The Fundamental Wisdom of the Middle Way: Nāgārjuna's Mūlamadhyamakakārikā
Jay L. Garfield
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The Buddhist saint N=ag=arjuna, who lived in South India in approximately the second century CE, is undoubtedly the most important, influential, and widely studied Mah=ay=ana Buddhist philosopher. His many works include texts addressed to lay audiences, letters of advice to kings, and a set of penetrating metaphysical and epistemological treatises. His greatest philosophical work, the M?lamadhyamikak=arik=a--read and studied by philosophers in all major Buddhist schools of Tibet, China, Japan, and Korea--is one of the most influential works in the history of Indian philosophy. Now, in The Fundamental Wisdom of the Middle Way, Jay L. Garfield provides a clear and eminently readable translation of N=ag=arjuna's seminal work, offering those with little or no prior knowledge of Buddhist philosophy a view into the profound logic of the M?lamadhyamikak=arik=a.
Garfield presents a superb translation of the Tibetan text of M?lamadhyamikak=arik=a in its entirety, and a commentary reflecting the Tibetan tradition through which N=ag=arjuna's philosophical influence has largely been transmitted. Illuminating the systematic character of N=ag=arjuna's reasoning, Garfield shows how N=ag=arjuna develops his doctrine that all phenomena are empty of inherent existence, that is, than nothing exists substantially or independently. Despite lacking any essence, he argues, phenomena nonetheless exist conventionally, and that indeed conventional existence and ultimate emptiness are in fact the same thing. This represents the radical understanding of the Buddhist doctrine of the two truths, or two levels of reality. He offers a verse-by-verse commentary that explains N=ag=arjuna's positions and arguments in the language of Western metaphysics and epistemology, and connects N=ag=arjuna's concerns to those of Western philosophers such as Sextus, Hume, and Wittgenstein.
An accessible translation of the foundational text for all Mah=ay=ana Buddhism, The Fundamental Wisdom of the Middle Way offers insight to all those interested in the nature of reality.
dependent origination. But since they are essentially dependent, they are essentially empty and, hence, are impermanent and subject to change. The twelve links provide an anatomy and an etiology of suffering. But by understanding their impermanence and dependency, we also see the cure for that condition. For by cultivating a clear and accurate philosophical view of the nature of things—the view so explicitly articulated in Chapter XXIV, by internalizing that view, and by taking up with the world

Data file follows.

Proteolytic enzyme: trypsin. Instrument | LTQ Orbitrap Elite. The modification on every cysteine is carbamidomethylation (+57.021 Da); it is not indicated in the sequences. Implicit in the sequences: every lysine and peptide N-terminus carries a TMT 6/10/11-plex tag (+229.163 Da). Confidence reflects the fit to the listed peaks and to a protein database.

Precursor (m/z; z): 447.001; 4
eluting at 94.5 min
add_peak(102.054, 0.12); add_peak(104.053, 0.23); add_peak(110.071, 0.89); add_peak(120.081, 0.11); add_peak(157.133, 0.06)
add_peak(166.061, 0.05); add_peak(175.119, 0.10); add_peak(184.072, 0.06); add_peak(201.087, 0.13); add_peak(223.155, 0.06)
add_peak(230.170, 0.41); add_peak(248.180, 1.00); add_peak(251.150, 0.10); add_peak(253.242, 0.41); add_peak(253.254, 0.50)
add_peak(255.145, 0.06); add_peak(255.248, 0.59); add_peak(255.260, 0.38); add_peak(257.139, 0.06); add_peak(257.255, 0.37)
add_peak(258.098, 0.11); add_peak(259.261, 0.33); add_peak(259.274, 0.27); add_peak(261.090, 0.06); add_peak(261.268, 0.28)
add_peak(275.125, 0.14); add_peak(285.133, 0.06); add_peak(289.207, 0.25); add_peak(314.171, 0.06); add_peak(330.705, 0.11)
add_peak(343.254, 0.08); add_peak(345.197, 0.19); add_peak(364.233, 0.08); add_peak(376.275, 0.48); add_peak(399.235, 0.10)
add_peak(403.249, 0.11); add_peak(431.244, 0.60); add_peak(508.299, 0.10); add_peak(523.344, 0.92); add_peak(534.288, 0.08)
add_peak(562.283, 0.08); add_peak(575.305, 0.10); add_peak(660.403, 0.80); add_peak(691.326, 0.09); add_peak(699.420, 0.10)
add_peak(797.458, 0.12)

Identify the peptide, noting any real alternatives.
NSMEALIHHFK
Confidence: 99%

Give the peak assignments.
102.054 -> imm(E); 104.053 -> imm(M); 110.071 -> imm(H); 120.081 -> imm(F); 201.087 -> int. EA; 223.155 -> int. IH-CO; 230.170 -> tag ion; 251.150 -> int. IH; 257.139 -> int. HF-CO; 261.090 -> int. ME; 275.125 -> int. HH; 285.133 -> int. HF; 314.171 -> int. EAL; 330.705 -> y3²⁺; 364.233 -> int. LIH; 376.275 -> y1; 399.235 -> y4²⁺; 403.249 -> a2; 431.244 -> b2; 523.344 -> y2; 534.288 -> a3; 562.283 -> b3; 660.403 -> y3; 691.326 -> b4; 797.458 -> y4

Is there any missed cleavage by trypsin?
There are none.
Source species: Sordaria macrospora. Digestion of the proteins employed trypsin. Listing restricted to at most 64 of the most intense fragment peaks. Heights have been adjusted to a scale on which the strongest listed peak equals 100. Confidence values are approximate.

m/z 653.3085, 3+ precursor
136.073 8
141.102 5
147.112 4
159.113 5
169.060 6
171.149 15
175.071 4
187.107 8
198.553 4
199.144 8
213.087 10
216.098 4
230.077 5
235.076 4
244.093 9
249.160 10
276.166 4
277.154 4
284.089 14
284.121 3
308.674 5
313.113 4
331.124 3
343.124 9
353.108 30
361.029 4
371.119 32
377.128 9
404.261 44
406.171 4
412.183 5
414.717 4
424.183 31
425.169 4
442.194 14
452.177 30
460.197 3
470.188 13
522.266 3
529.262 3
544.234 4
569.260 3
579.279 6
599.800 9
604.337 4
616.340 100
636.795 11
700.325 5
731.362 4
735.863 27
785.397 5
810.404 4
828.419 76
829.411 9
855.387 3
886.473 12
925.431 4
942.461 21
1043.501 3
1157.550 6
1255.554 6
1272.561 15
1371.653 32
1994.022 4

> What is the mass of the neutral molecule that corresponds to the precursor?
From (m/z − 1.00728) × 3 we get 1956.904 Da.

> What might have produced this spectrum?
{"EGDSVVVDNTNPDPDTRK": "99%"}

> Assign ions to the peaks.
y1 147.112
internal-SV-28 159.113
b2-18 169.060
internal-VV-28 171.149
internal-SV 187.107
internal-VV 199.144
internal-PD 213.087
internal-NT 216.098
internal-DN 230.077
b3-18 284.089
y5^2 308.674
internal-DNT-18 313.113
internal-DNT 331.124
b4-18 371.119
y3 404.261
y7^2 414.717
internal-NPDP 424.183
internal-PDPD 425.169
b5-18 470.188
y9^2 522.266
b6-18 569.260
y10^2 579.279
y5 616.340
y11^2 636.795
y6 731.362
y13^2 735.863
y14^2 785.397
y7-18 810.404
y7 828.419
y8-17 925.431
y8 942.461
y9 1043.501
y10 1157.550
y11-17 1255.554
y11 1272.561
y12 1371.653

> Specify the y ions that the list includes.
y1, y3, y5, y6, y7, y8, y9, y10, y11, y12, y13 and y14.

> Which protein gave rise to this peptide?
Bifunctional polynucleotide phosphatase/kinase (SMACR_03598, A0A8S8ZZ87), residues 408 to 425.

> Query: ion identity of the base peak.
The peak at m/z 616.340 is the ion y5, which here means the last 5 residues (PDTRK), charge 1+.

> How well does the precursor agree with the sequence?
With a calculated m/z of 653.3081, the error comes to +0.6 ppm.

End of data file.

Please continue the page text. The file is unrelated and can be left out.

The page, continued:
instance, to have otherness-essence, according to a proponent of this analysis of the nature of things, might be for it to have as an essential characteristic the property of depending for its existence on some pieces of wood, a carpenter, and so forth. This way of thinking of the nature of things has great appeal—was used by those who defended the analysis of causation as production from other and the analysis of causes and their effects according to which they are linked by causal powers
given the indeterminateness, interdependence, and interpenetration of things. Ngrjuna hence advises the rejection of this ontology: 7. Not only is cyclic existence itself without beginning, No existent has a beginning: Neither cause and effect; Nor character and characterized … The alternative, both with respect to cyclic existence as a whole and with respect to individual entities, is to reject the ontology of entities and characteristics altogether, along with the boundaries and
conventional truth is sometimes referred to as a truth and sometimes as wholly false. Conventional phenomena are sometimes referred to as empirically real and not imaginary and sometimes as wholly imaginary.70 So it is important to see that the sense of “falsehood” in play when the conventional is characterized as false is “deceptive.” That is, insofar as conventional phenomena present themselves as more than conventional—as inherently existent—they deceive us. We take them to be what they are
leads Ngrjuna to assert that one holding such a view is completely hopeless—incapable of accomplishing anything, philosophically or soteriologically.76, 77 This argument against the coherence of any understanding of emptiness as itself an essence is tied very tightly to the analysis in Chapter XXIV: 18-40 of the emptiness of emptiness and of the connection between emptiness, dependent arising, and convention and tied most directly to the concluding verse of the text, XXVII: 30. (The commentaries